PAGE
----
Bethany Mayer, HP’s senior vice-president and general manager of Network Functions Virtualisation Business, and host of the Women’s Innovation Council in the US, talks about her work of empowering women in the tech industry.
Mayer is SVP and GM of Hewlett-Packard’s Network Functions Virtualisation Business. Mayer is also in charge of HP’s US$2.5bn a year networking division, which, under her leadership, has grown through 17 consecutive quarters and holds the No 2 market share position. In this role, she leads a global team of more than 6,000 employees that helps companies improve their performance through innovative networking technologies.
Mayer was in Dublin on Monday to attend the Open Tech conference on software-defined networking (SDN) and she later gave an address at the 100 Top Women in STEM celebration in Dublin.
In recent weeks we spoke to Mayer about how she believed the culture of leadership in the technology industry is changing and the proportion of female leaders in senior positions in the multi-billion-dollar sector will be transformed in the next 10 to 15 years.
Mayer volunteers as a fundraiser for the Canary Foundation, which is focused on early cancer detection. She also sits on the board of Teen Challenge, which is focused on reducing teen drug and alcohol addiction, and is on the board of Professional BusinessWomen of California (PBWC).
In February 2013, Mayer hosted a dynamic two-day Women’s Technology Leadership Forum (now known as Women’s Innovation Council) for 30 of the US’ most prominent women CIOs. Focusing on ‘Innovation with Purpose’, participants explored issues, including the crisis in STEM education for girls, climate change, poverty and healthcare, and explored ways to innovate collaboratively in addressing them.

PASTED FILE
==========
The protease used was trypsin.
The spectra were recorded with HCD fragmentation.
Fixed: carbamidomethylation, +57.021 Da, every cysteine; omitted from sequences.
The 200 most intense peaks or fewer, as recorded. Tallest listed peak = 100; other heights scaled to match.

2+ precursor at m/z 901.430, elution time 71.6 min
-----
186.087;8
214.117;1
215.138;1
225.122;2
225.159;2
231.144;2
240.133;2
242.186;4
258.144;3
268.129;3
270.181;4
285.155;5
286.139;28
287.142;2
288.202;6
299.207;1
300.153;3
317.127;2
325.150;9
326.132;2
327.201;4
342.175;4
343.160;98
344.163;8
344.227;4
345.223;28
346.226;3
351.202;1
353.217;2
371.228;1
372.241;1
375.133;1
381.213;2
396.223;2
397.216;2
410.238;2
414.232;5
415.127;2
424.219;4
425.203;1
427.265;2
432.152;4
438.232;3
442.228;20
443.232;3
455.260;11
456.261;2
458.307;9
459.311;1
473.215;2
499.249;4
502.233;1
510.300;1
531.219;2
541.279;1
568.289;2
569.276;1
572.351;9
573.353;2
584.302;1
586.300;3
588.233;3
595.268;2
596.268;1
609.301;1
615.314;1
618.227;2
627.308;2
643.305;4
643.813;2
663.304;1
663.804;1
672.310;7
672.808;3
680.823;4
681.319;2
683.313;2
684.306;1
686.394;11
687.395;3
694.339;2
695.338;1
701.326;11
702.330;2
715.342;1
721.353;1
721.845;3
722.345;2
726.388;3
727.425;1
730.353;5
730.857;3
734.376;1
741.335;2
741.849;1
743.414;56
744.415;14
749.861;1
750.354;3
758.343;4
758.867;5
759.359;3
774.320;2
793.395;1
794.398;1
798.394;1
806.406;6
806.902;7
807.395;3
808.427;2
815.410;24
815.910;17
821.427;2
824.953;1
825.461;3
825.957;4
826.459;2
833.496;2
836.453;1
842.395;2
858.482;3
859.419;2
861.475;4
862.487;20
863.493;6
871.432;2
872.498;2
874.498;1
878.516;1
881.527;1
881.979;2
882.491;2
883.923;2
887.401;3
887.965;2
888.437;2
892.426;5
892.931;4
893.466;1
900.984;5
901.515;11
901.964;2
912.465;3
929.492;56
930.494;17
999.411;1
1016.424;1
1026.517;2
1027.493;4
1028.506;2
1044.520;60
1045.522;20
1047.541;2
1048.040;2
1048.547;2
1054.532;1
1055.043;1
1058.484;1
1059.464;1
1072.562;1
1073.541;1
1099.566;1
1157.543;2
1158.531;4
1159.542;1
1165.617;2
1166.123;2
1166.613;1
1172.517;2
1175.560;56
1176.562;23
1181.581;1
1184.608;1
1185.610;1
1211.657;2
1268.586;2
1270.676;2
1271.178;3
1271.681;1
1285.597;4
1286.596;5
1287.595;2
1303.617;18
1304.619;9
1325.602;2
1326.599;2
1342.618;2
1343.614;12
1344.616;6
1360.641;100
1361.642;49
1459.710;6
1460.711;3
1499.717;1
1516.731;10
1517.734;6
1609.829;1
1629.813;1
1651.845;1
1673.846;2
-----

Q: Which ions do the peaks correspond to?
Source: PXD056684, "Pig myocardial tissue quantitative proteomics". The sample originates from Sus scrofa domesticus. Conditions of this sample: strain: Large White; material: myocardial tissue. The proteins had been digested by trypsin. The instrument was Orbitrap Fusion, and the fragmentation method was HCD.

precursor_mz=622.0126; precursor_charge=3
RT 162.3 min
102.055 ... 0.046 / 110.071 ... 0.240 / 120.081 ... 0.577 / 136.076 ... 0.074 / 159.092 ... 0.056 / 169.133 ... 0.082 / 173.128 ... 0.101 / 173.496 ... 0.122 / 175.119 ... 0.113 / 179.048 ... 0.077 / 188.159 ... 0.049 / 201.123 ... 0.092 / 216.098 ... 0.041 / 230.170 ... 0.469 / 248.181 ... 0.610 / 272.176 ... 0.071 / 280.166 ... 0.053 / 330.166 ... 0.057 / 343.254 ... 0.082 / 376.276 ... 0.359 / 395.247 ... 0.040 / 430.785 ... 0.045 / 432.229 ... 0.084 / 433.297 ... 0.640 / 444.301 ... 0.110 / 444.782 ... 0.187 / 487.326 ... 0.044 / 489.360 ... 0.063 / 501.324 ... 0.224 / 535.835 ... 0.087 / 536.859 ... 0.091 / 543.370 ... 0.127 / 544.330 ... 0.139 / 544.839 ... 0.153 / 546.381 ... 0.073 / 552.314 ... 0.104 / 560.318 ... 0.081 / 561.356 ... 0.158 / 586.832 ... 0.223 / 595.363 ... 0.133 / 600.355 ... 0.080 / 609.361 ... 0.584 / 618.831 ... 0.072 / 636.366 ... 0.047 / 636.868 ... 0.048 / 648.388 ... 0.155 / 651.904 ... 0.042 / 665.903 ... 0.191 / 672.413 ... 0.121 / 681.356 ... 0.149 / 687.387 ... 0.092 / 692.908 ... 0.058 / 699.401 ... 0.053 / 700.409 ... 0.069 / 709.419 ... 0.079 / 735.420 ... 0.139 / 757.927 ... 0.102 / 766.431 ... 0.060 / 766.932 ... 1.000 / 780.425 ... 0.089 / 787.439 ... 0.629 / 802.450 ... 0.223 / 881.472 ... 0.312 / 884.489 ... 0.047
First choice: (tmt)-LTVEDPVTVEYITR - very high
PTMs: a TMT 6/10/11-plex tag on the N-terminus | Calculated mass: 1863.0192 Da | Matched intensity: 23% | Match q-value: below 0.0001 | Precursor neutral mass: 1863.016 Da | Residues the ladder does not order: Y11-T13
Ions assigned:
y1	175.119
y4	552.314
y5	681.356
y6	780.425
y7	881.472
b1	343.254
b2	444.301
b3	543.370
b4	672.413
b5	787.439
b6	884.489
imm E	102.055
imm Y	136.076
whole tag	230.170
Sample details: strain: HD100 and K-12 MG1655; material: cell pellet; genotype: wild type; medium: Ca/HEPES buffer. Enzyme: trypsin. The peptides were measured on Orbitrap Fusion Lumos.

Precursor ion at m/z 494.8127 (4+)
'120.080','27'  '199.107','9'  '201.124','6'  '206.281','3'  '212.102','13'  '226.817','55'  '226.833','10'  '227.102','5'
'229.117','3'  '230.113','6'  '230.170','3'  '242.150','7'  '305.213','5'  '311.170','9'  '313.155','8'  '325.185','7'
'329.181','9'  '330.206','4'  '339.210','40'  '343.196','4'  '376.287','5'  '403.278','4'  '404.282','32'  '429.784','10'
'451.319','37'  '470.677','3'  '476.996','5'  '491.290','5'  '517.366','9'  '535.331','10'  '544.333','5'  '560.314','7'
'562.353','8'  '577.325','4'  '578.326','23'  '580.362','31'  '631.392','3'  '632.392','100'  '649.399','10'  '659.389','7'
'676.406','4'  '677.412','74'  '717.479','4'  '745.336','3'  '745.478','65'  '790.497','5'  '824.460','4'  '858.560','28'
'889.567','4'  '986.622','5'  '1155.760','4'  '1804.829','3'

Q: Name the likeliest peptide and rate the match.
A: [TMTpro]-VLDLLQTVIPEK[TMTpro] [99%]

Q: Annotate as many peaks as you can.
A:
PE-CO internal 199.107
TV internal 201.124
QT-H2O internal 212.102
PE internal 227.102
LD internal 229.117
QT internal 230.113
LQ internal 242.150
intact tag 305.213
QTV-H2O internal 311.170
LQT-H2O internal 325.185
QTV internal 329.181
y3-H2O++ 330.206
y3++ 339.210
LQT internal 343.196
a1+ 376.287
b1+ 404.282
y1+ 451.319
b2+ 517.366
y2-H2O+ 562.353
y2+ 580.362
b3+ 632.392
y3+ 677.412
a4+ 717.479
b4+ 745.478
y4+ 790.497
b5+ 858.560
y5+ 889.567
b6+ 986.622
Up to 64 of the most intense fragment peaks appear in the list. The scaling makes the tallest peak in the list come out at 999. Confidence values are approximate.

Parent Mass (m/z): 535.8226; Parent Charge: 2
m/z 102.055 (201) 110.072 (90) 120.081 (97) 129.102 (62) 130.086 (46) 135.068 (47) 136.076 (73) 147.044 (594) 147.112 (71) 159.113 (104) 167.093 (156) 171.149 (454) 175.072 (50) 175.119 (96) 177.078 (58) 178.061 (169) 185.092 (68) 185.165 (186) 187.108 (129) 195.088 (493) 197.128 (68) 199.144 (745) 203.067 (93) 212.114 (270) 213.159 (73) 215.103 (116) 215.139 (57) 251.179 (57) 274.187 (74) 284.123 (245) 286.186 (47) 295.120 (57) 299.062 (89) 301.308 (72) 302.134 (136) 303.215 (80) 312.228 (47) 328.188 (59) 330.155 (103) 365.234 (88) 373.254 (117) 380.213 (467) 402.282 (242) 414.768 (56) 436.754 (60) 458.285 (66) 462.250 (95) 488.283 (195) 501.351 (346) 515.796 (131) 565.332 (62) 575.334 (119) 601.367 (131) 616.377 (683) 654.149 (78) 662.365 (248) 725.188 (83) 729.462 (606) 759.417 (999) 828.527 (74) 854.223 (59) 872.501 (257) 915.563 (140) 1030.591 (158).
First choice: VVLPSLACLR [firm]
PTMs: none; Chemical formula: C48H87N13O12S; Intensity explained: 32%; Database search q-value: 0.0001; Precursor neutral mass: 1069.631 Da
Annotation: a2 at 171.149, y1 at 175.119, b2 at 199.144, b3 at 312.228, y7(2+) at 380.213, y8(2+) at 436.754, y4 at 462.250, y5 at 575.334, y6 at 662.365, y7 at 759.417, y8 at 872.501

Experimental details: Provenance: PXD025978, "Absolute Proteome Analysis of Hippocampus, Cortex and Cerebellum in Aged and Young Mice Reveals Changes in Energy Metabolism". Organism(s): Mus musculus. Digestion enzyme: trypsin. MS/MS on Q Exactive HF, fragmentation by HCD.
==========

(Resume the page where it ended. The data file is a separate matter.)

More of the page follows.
Making their mark
Mayer has also sponsored various other leadership summits for future technology leaders. She has recently been named a Watermark Women Who Have Made Their Mark Award winner. Business Insider also recently recognised her as one of the 50 Most Powerful People in Enterprise Tech.
In 2012, Mayer won the Gold Stevie award for Female Executive of the Year in the 2012 Stevie Awards for Women in Business. In 2008, the Silicon Valley/San Jose Business Journal recognised her as one of the Top Women of Influence in Silicon Valley.
Prior to addressing the Top 100 Women in STEM celebration she told Silicon Republic that she believes a major change is underway whereby more women will achieve senior tech roles in the booming tech industry.
“I think that my daughter’s generation – she’s in her 20s – are going to see a much different workplace environment than maybe I did when I started in my 20s.
“So I do think it is changing. But for women coming up through the ranks now that change needs to grow more rapidly and really evolve quickly.
“I think that pipeline needs to continue to get stronger and women as they emerge through that pipeline we will see more women at a senior level.”
- Check back over the coming days to hear Mayer’s views on network functions virtualisation and software-defined networks
Women Invent Tomorrow is Silicon Republic’s campaign to champion the role of women in science, technology, engineering and maths. It has been running since March 2013, and is kindly supported by Accenture Ireland, Intel, the Irish Research Council, ESB, Twitter, CoderDojo and Science Foundation Ireland.